And then will come NY, which has more delegates than the previous 8 states combined -- and where Hillary was re-elected to her position as Senator with very wide margins.

538: Primary turnout means NOTHING with regard to the General Election

Primary turnout is connected with how competitive the primary is -- it isn't predictive of turnout in the general, despite what the Rethugs want to think.

To use a personal example, I didn't make the effort to go the the WA state caucus in 2008 because I liked both candidates and would have been happy to support either one. I also didn't go to the 2012 caucus in which Obama ran unopposed.

That did NOT mean I wasn't determined to vote in the general.


Republican turnout is up and Democratic turnout is down in the 2016 primary contests so far. That has some Republicans giddy for the fall; here’s an example, from a March 1 Washington Times article:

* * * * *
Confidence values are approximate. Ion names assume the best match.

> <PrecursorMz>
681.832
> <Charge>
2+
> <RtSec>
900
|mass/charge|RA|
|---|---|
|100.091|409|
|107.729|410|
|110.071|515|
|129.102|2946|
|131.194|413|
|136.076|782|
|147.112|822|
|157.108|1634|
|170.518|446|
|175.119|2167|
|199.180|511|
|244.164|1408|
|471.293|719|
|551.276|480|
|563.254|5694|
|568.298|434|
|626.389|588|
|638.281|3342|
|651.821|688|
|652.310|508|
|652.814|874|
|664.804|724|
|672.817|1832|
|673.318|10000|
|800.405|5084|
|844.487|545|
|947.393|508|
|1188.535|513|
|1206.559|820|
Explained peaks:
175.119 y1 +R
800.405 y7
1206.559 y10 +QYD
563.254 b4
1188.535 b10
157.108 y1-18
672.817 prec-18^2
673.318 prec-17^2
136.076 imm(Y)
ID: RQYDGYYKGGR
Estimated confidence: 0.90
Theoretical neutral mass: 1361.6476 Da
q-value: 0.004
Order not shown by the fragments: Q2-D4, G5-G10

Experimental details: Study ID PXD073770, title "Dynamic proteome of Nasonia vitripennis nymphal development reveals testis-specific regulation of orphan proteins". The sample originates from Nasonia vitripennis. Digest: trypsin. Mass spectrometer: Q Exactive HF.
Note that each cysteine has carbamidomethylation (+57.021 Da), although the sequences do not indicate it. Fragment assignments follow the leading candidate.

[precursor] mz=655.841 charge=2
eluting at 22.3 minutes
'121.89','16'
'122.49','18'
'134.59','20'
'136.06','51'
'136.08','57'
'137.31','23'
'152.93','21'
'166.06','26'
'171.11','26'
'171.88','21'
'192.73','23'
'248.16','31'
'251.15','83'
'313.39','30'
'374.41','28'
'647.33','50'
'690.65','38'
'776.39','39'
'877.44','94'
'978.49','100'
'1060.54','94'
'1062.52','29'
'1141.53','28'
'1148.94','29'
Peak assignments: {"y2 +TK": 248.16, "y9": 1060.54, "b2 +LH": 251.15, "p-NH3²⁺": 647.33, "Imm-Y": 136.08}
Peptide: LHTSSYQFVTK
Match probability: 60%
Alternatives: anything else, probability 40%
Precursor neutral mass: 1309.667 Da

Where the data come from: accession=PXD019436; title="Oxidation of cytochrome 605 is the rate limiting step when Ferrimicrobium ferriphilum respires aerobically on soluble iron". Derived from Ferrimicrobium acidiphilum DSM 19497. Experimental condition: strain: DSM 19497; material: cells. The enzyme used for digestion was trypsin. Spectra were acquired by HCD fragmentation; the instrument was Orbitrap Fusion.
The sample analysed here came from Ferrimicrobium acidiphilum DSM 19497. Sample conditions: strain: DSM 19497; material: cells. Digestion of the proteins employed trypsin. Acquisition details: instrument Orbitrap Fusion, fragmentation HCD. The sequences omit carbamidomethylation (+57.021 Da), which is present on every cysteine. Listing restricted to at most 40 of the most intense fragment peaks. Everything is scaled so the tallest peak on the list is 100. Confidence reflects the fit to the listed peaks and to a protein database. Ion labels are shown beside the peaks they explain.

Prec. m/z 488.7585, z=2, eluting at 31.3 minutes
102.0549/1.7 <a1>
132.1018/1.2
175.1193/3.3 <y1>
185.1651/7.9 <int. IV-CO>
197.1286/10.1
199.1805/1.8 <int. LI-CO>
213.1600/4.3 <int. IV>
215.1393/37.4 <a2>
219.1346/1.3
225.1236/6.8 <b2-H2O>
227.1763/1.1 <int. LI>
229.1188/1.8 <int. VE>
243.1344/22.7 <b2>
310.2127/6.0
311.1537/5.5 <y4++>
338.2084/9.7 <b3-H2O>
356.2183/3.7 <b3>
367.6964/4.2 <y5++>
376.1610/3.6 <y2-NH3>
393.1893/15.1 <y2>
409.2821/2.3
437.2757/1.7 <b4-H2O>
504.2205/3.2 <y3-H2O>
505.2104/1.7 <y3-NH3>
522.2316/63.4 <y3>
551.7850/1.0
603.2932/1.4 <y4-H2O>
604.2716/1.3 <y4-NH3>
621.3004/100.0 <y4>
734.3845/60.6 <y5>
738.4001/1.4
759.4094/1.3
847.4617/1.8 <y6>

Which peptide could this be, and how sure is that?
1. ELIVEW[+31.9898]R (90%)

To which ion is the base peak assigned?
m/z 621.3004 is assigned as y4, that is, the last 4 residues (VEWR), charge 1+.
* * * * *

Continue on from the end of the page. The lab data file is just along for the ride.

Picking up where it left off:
Republicans continued to shatter turnout records in their presidential primaries and caucuses Tuesday, while Democrats lagged behind in what analysts said was a clear indication of an enthusiasm gap heading into the general election.

And some commentators are saying that Democrats should be nervous. From The Huffington Post, last month:

But Democratic Party elites shouldn’t be high-fiving each other. They should be very, very worried. In primary after primary this cycle, Democratic voters just aren’t showing up.

But Democrats shouldn’t worry. Republicans shouldn’t celebrate. As others have pointed out, voter turnout is an indication of the competitiveness of a primary contest, not of what will happen in the general election.